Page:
In this unique combination of alphabet book and storybook, Chandra's (Balloons and Other Poems) galloping rhymes and Narahashi's (I Have a Friend) inviting watercolors take an imaginative cowgirl for a memorable ride. The title page features a jeans-clad, barefoot girl staring wistfully out the window with her calico rocking horse in the foreground. At the turn of each succeeding page, the girl is riding a real horse (the A for Amos of the title, also calico), as they go "B for the bumpity bridge we cross/ C for the clippety clop of his trot," and so on through the alphabet. They ride past the F for farmer and through M for mud ("Sloppity cloppety thumpety thud/ Past pigs in a puddle/ M is for mud"). They hurry to get out of the rain ("V for weather vane that's twirling/ W for wild wind whirling") and finally reach the cozy barn ("X for extra-dry and warm") where the walls fade back to the wallpaper print of the girl's room. Chandra inventively moves along the alliterative lines and each featured letter is bold-faced for easy recognition. Narahashi's exuberant characters feature in varied compositions that shine with golden hues. This alphabetical tale is a charmer, from A to Z. Ages 2-6. (Mar.)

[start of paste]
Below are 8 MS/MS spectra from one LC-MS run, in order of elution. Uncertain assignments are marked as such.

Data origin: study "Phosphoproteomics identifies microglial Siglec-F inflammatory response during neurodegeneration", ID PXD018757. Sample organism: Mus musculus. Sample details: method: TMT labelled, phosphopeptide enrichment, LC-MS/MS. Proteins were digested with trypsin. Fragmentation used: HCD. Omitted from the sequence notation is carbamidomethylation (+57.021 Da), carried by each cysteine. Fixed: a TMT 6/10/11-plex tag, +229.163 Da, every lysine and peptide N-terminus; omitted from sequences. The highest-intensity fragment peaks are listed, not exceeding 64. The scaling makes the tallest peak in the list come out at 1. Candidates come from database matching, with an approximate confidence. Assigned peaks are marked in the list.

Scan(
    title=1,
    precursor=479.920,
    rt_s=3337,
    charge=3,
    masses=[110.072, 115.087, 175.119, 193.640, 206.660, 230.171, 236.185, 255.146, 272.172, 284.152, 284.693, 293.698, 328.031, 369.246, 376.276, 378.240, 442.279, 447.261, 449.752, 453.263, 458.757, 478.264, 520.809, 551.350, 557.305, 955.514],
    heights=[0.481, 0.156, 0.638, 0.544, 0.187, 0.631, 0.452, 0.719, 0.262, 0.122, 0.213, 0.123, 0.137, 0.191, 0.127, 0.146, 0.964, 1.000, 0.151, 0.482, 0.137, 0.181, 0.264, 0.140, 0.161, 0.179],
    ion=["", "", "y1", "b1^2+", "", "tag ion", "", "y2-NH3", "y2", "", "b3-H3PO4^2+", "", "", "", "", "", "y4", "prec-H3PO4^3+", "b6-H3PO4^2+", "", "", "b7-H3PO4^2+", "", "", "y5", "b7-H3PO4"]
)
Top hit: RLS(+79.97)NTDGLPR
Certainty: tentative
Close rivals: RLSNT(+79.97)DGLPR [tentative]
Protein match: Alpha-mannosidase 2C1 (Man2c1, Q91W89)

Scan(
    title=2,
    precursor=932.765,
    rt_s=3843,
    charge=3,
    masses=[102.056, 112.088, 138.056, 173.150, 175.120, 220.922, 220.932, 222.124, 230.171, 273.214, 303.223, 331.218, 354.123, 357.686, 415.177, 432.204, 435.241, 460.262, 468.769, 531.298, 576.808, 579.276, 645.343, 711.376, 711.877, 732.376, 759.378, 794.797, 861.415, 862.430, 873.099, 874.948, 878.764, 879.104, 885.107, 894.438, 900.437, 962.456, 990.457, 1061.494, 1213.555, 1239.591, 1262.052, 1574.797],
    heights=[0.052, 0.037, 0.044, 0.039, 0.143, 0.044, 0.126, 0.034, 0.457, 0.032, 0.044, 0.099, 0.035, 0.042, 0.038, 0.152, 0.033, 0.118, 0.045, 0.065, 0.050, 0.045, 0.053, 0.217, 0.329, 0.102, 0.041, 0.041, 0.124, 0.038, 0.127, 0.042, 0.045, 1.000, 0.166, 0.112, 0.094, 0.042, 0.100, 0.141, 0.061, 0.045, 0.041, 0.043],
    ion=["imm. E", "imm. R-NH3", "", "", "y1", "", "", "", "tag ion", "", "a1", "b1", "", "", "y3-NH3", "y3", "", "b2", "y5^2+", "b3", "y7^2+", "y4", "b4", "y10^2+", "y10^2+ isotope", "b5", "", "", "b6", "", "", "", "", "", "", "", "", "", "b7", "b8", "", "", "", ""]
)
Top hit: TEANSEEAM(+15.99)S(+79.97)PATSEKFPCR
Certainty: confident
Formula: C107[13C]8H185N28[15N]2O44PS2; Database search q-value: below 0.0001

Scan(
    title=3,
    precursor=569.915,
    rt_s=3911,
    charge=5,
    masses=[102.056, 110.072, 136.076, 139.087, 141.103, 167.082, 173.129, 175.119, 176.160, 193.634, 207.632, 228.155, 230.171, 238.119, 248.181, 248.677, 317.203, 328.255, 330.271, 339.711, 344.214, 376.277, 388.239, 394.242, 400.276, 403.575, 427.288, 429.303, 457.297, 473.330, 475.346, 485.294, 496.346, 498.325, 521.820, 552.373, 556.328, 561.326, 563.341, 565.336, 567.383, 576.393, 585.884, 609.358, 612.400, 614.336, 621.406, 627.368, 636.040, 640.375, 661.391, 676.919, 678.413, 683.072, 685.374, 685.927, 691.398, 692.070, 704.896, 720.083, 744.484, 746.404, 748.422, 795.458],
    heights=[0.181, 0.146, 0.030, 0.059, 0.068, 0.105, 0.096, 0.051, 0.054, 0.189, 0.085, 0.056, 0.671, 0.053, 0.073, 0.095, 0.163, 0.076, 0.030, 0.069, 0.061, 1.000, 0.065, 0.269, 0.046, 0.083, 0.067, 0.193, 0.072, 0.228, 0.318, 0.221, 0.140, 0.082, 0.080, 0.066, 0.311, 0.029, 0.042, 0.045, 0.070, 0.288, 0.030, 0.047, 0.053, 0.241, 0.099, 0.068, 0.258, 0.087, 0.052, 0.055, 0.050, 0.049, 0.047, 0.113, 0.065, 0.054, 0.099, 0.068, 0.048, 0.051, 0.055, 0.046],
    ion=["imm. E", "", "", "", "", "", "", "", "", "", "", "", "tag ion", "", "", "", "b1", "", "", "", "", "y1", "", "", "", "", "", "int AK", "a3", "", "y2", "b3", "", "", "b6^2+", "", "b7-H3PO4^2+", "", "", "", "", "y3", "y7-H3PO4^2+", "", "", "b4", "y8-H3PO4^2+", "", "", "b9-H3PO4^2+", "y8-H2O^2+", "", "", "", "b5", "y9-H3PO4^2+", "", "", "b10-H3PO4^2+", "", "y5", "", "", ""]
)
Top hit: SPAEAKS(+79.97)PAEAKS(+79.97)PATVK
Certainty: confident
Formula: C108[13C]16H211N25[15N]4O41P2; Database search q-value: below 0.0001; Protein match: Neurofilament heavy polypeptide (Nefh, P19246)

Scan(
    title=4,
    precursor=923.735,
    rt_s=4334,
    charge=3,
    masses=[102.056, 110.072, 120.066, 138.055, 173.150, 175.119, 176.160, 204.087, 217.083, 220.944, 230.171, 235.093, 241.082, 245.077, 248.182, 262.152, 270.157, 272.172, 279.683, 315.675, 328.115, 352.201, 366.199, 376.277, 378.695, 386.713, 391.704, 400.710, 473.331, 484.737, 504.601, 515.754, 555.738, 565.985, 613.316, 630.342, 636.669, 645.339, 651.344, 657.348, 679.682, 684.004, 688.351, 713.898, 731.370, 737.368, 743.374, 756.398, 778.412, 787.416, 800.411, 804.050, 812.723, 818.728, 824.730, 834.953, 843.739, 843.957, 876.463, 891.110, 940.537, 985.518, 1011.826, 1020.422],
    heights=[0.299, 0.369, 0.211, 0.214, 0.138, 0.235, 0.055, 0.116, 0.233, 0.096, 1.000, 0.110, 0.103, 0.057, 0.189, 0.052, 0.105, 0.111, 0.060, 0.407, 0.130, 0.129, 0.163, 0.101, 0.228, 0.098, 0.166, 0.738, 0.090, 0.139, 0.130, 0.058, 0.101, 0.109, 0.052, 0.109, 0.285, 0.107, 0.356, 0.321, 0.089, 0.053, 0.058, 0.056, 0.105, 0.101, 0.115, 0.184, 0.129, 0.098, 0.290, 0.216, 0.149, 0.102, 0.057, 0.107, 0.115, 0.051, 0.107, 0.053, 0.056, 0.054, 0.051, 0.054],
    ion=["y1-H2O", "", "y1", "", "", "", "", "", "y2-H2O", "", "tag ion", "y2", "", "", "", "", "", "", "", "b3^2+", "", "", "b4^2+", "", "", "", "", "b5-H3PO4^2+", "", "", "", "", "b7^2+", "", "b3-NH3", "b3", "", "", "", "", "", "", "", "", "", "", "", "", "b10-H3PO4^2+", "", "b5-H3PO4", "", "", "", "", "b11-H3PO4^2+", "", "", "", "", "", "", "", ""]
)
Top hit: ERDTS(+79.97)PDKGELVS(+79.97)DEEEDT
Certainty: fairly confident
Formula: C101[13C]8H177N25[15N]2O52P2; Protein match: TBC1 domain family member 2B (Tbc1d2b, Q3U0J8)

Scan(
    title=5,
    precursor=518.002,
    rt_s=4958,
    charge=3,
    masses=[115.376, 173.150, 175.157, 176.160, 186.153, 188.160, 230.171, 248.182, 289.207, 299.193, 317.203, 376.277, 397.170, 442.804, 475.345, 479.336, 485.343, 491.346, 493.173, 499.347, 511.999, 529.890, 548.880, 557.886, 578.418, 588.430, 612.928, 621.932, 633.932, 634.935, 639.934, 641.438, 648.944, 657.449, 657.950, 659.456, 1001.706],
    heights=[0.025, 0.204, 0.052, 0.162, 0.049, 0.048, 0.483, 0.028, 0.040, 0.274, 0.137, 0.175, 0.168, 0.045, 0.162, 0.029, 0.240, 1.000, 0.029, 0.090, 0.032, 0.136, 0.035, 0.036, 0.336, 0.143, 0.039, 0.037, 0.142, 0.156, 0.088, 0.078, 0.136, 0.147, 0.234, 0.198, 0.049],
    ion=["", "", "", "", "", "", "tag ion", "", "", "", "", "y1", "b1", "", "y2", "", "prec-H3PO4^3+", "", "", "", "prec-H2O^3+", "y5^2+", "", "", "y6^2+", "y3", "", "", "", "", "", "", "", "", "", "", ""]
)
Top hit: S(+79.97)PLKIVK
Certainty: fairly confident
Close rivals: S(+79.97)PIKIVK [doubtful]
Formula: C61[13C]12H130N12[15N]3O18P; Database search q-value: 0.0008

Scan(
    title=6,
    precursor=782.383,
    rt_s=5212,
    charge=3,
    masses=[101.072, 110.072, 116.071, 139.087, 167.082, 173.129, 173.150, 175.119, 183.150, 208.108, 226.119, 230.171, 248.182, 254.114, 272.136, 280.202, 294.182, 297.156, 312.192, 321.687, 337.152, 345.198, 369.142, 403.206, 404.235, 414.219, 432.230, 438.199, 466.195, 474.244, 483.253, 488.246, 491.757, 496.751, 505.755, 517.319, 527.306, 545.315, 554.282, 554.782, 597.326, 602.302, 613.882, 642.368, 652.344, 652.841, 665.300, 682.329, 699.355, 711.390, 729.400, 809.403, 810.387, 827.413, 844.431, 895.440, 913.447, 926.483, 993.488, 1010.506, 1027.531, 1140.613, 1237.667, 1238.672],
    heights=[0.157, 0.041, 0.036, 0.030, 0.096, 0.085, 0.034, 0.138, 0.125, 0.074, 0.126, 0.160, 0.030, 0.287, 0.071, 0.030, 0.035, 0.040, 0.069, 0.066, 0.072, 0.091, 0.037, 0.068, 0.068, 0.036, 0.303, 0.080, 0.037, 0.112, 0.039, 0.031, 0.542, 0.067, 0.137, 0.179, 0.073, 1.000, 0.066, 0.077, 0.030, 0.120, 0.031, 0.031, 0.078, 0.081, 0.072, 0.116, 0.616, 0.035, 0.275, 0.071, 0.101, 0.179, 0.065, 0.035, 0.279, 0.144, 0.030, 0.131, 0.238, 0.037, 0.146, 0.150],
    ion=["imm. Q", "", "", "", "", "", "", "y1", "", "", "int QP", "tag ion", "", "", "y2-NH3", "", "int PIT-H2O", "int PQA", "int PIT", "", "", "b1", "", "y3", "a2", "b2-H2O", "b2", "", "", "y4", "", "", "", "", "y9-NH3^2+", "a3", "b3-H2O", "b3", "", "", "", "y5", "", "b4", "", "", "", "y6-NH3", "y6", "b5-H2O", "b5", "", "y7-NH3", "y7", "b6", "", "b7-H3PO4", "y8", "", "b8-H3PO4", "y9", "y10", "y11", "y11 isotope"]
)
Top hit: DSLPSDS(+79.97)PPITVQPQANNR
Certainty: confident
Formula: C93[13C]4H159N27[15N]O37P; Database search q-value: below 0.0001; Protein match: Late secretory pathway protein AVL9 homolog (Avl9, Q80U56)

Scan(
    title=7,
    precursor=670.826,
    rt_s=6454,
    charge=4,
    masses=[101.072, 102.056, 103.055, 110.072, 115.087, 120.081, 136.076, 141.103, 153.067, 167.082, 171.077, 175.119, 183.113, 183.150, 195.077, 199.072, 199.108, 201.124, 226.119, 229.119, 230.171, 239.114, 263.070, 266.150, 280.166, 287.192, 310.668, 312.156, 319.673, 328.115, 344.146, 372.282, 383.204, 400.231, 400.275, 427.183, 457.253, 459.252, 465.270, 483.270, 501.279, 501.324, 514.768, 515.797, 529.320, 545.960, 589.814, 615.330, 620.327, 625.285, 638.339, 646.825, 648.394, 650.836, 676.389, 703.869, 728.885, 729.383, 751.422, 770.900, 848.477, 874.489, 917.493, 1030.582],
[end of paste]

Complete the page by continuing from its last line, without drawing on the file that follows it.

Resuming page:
School Library Journal
PreS-Gr 1-An unnamed girl narrates this rhyming alphabetical ride across an imaginary farm. Dressed in a T-shirt, blue overalls, and a red cowboy hat, she leaps onto her rocking horse's back and together they leave the walls of her room behind. Amos's hooves beat out the rhythm, while soft yet vivid watercolors capture the essence of the text. In a few places, the layout is confusing; on the same two-page spread, the illustration for one letter might occupy a page and a half while the illustration for another is assigned a corner. In spite of this and the fact that the rhyme is awkward in spots, youngsters will enjoy the girl's adventurous spirit.-Melanie C. Duncan, Washington Memorial Library, Macon, GA
Kirkus Reviews
Soft colors and small, rounded figures in Narahashi's paintings add extra appeal to this alphabetic horsey ride. Leaping atop her rocking horse, Amos, a young daydreamer crosses a "bumpity bridge" with a "clippety clop," gallops through fields, up and down a hill, and back to the "extra dry" barn as sunny skies give way to rain clouds. The partly rhymed text, with featured uppercase and lowercase letters in boldface, creates an evocative rhythm to underscore the playful pretend outing. (Picture book. 4-6) .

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Product Details

ISBN-13:
9780374300012
Publisher:
Farrar, Straus and Giroux
Publication date:
03/04/1999
Edition description:
1 ED
Pages:
32
Product dimensions:
8.36(w) x 11.33(h) x 0.56(d)
Age Range:
2 - 6 Years